Neerlinter and Drieslinter are two outlying villages that come under the administrative care of the Mother Ship of Linter. They lie equidistant between Tienen and Sint-Truiden in the province of Flemish Brabant.
Their claim to fame is the nearby Grote Gete river. Unlike some Belgians, the Grote Gete is not too fussed about linguistic borders. It rises in Wallonia in the village of Perwez where it’s called La Grande Gette. It meanders through French-speaking villages such as Thorembais-les-Béguines, Glimes, Jauchelette and Jodoigne before hopping over the border into Flanders. Here it becomes the Grote Gete and makes its way through Hoegaarden and Tienen. Eventually, in Budingen, it meets its little cousin the Kleine Gete and flows as the Gete for another 12 kilometers. Finally, in Halen, it meets its big brother the Demer, and that’s the end of the Gete family.
On this map of the rivers in Flanders you can see the Getes on the right-hand side. It also shows the Dijle and the Demer which I refer to often on my walks. Examples include Two Demer Valley Walks and Walking and Cycling along the River Dijle.
The Grote Gete valley near Linter is a large Natuurpunt nature reserve. Its grasslands, hedges, pools and forests provide excellent habitat for a variety of plants and animals. Its amphibian population is especially valuable.
I walked quite a long 11 km route through the valley and around the fields surrounding the two villages. To be honest, the valley was more interesting than the surrounding fields. So I have made a second route for a shorter walk that just focuses on the valley.
You’ll notice that both walks use the numbered junctions so you won’t get lost. The starting junction is conveniently numbered 1.
Starting point for both walks is the same: Stationsplein 6, 3350 Linter. Here is the Fietscafe Chalet and junction 1. Opposite is a small car park. The nearest bus stop is Drieslinter Stwg op Melkwezer which is on the nearby Stationstraat and is only a short walk away from the starting point. GPX track can be downloaded from my RouteYou pages for the 11 km and the 6.5 km.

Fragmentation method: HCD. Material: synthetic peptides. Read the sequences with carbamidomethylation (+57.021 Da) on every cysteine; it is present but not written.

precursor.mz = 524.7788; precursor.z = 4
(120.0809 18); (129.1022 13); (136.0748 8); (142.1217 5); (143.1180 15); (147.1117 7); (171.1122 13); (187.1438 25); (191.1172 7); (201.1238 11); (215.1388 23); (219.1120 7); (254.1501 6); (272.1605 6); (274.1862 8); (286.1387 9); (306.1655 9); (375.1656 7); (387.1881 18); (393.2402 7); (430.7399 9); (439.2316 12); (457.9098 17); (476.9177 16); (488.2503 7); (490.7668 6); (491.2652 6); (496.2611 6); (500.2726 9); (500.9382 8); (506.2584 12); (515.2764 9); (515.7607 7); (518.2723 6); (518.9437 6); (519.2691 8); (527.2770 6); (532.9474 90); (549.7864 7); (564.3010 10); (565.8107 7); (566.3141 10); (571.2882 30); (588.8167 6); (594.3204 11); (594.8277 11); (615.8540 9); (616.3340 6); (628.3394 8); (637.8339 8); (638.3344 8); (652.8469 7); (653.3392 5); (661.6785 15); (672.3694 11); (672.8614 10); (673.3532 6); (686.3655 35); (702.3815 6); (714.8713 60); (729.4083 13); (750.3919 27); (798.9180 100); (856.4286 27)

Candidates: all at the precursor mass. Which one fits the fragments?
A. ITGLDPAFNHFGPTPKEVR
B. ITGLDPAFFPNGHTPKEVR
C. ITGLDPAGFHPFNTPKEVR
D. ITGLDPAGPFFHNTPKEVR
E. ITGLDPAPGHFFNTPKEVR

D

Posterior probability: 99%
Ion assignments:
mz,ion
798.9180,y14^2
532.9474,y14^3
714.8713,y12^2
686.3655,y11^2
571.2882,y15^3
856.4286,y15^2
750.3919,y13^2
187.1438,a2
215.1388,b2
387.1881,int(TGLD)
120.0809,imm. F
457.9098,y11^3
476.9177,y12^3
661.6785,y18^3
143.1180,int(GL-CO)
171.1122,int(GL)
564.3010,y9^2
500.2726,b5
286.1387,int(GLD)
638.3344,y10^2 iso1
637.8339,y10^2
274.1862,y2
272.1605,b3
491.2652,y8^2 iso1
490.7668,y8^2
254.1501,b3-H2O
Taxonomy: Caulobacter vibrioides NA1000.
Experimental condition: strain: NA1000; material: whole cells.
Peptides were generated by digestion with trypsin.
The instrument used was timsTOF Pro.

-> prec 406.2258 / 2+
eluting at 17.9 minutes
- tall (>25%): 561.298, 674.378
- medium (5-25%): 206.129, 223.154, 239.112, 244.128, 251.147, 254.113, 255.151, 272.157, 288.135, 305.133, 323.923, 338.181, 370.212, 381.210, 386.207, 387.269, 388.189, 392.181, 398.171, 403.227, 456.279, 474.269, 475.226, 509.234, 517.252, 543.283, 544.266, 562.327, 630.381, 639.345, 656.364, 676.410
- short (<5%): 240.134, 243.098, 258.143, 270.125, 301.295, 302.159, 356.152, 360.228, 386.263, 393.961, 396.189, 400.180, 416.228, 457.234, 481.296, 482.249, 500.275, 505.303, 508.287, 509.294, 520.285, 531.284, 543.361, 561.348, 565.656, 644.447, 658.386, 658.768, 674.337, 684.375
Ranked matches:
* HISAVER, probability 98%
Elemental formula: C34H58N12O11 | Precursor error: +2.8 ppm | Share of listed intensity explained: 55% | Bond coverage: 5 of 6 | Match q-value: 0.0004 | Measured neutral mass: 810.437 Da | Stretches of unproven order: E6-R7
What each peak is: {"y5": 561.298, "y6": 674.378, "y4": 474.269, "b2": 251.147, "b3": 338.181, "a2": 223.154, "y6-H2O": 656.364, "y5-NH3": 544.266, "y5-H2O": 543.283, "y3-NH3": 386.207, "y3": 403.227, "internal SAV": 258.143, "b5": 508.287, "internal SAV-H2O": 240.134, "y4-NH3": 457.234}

There’s a nice new bridge over the Grote Gete. For non-Dutch speakers, “Gete” is pronounced “gate”, although with a softer G. So it’s no surprise that the name of the bridge is the “Golden Gete!” (Actually it’s called Golden Geet. I don’t know why they have changed the spelling from Gete to Geet. Perhaps “geet” is a local dialect spelling? If anyone knows, please let me know). It’s a suspension bridge. So when you walk over it, it bounces! It’s great fun to make it bounce. I hope no-one was watching when I was enjoying myself on it!
At this time of the year (mid-January), some of the paths through the valley are quite muddy. So you need to take your waterproof boots with you. There are a couple of stretches with wooden boardwalks, but they are only short stretches.
At junction 138 is this smart information hut. Through some attractive posters and boards it explains a little about the natural history of the place. It also has some outdoor games for children and a large picnic and play area.
If you follow the shorter walk you will return to the starting point along this straight path. Originally it was Railway Line No. 22 which connected Tienen with Diest.
The line opened on May 27, 1878. Passenger traffic was discontinued on September 29, 1957 on the route section Drieslinter-Diest, and on June 1, 1958 on the route section Tienen-Drieslinter. Freight traffic continued but was finally phased out in 1967. Now you know why the starting point is called Stationsplein!
So there you are: two walks along the Valley of the Grote Gete. If you want to stretch your legs, I recommend the 11 km one. If you are more interested in the natural history of the valley, I recommend the 6.5 km one. But I would advise going in the spring or the summer when there will definitely be more life in it. And it will less muddy!
If you have questions, feel free to contact me. To get suggestions of new walks in your email inbox, add your email below: